Arrest Warrant Issued For Delvalle
PANAMA CITY, Panama (AP) _ The government issued an arrest warrant for deposed President Eric Arturo Delvalle, saying he will be charged with crimes against the state and the nation’s economic security.
In another development, the government offered to hold church-mediated talks with the political opposition. The offer came after police fired birdshot to break up an anti-government rally by 50 people on Wednesday. Two U.S. soldiers were briefly detained near the site of the protest.
Delvalle has been in hiding since Feb. 26, when he was removed from office after trying to fire Gen. Manuel Antonio Noriega as head of the 15,000-strong Defense Forces. Noriega is the power behind the civilian government.
The United States, which still recognizes Delvalle as president, responded to his ouster by imposing economic sanctions on Panama in a bid to drive out Noriega, who was indicted in the United States on drug trafficking charges.
The sanctions forced Panama’s banks to close and Noriega has not been able to make the government payroll. Food and cash are in short supply.
The government announced Wednesday night that it had issued arrest warrants for Delvalle and for Gabriel Lewis Galindo, a businessman and former ambassador to the United States. The government said a warrant was issued earlier for Juan B. Sosa, Delvalle’s ambassador to Washington who has remained there.
In another development Wednesday, the United States completed deployment of 1,300 extra troops to beef up security for American personnel and property in the canal zone. An additional 800 Marines are to begin arriving Friday for what the White House called three weeks of routine jungle training that had been planned before the campaign to oust Noriega plunged Panama into crisis.
Panama has called the deployment a prelude to invasion.
The arrest warrants were announced Wednesday night by government prosecutor Alvaro Visuetti on military-controlled Channel 2 television.
He said an investigation had uncovered sufficient evidence to charge Delvalle with crimes against the state, usurping public duties and crimes against the nation’s economic security.
Earlier Wednesday, acting President Manuel Solis Palma said the government had agreed to Roman Catholic Church-mediated talks with the opposition, which has been trying to oust Noriega since June.
In a letter to Archbishop Marcos McGrath, Solis Palma said the meeting should be held ″without preconditions or irreconcilable demands.″ He said the general had named him to head the government mediation effort.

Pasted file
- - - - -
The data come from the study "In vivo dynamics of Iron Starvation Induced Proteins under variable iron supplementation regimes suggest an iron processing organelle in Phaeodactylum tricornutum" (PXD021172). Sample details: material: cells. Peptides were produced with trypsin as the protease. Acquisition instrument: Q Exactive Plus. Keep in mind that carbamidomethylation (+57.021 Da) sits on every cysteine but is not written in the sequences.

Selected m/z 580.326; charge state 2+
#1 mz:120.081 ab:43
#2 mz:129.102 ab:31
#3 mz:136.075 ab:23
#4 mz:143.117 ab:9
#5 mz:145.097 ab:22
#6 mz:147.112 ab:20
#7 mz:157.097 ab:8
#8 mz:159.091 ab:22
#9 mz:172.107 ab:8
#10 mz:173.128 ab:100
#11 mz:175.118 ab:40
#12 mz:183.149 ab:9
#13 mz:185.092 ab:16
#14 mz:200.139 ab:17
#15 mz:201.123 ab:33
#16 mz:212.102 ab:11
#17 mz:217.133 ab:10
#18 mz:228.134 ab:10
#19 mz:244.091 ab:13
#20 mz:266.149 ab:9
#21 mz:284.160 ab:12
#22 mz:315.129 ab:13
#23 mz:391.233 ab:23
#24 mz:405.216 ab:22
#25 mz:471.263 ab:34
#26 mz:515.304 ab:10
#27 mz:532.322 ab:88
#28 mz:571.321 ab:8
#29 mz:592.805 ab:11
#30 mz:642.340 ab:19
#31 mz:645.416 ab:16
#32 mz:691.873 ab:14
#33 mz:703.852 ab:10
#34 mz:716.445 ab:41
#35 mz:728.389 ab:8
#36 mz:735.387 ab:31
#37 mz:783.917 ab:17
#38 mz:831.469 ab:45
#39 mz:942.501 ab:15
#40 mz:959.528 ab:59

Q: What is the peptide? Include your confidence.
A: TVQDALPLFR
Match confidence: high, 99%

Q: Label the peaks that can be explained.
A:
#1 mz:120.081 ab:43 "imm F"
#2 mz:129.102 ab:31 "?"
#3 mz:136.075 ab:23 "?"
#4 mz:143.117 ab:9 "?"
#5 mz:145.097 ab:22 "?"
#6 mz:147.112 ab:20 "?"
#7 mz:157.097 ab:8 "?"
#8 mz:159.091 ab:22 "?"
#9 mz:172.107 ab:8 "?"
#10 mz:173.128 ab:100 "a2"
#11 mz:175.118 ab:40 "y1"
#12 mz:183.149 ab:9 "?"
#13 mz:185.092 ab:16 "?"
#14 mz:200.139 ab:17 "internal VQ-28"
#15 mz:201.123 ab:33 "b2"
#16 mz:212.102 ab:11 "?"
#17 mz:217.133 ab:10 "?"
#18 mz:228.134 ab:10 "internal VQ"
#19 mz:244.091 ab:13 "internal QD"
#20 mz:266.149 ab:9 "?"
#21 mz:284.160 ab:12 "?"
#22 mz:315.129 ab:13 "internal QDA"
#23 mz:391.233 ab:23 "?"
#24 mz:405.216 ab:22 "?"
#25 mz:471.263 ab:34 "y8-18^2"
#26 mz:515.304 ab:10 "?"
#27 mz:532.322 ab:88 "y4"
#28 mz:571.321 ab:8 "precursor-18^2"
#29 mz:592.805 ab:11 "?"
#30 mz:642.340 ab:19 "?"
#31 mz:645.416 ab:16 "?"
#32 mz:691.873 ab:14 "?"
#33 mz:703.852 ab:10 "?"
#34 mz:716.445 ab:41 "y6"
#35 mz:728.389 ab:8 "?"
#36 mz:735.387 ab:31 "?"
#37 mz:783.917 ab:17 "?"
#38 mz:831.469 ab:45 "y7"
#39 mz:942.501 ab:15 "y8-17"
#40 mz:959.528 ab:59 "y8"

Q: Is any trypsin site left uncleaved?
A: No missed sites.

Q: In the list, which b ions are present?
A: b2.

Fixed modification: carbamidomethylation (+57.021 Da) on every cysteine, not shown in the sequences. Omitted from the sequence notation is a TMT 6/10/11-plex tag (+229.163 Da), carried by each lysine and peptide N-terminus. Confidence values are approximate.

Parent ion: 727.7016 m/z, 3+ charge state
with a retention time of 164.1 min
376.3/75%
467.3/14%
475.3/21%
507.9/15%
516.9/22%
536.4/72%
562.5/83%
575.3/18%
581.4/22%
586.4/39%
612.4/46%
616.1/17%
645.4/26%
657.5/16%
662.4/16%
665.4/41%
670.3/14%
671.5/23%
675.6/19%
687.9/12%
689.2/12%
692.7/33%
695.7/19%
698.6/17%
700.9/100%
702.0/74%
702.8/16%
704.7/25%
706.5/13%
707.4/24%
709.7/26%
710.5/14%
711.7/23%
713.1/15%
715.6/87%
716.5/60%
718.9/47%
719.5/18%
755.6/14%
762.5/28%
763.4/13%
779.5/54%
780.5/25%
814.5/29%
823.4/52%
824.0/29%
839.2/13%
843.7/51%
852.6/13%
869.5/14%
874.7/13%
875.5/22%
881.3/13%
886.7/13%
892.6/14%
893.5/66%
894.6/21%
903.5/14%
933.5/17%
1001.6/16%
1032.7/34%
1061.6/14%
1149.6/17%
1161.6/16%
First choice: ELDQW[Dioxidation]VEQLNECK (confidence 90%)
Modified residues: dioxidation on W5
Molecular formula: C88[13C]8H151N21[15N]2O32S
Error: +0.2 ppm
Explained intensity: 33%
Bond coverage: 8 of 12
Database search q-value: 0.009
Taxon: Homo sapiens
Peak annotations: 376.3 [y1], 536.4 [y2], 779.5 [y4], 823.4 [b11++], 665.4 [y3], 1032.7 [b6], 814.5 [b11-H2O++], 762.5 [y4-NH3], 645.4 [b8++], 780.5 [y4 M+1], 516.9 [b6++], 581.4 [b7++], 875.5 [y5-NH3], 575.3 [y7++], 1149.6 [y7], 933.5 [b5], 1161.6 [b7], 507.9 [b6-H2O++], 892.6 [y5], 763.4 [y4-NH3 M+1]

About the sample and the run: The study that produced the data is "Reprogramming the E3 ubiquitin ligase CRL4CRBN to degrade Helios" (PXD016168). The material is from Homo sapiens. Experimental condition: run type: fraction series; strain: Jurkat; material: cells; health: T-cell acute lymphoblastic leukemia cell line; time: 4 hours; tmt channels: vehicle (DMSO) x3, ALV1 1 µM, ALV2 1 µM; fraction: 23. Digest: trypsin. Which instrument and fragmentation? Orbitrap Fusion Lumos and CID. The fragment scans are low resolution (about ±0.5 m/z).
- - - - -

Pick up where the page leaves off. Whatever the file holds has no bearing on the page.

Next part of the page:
The opposition has said that, before entering such talks, it wants assurances that Noriega is willing to step down and leave the country. It had no immediate response to Solis Palma’s letter.
The 1,300 newly arrived U.S. troops joined about 10,000 American military personnel based at the U.S. Southern Command and 670 others sent in earlier in the crisis. They include members of an Army aviation battalion from Fort Ord, Calif., and military police from Fort Bragg, N.C., and Fort Mead, Md. Also ferried in were 26 helicopters, including seven powerful AH-1 Cobra gunships.
In ordering the buildup last week, the Pentagon said the new troops were needed to provide security for U.S. citizens and installations because of Noriega’s ″heavy-handed tactics.″
A heavy police presence thwarted a planned ″march against hunger″ in Panama City on Wednesday but about 50 demonstrators nevertheless began walking to the central business district from a church.
They shouted anti-Noriega slogans and waved white handkerchiefs until police caught up with them and dispersed them, shoppers and other pedestrians with birdshot and volleys of tear gas.
Plainclothes police armed with M-16 rifles made several arrests, but no injuries were immediately reported.
From three tiers of balconies above, apartment residents hurled garbage into the street to protest the police action.
″This is what they shoot at the people, like we were beasts,″ yelled a middle-aged woman as she held up two empty 12-gauge shotgun shell casings she picked up on the street. ″We’ve had it up to here.″
″Panamanians are tired of this,″ she said. ″We want the gringos to attack - not tomorrow, today.″
A state-owned television station said Panamanian troops stopped and detained two U.S. soldiers they stopped in an Army jeep near the demonstration.
Southern Command spokeswoman Maj. Ann Crum said the soldiers were released an hour later.
The soldiers apparently got lost and drove into the area by accident, said an officer at the Southern Command, speaking on condition of anonymity.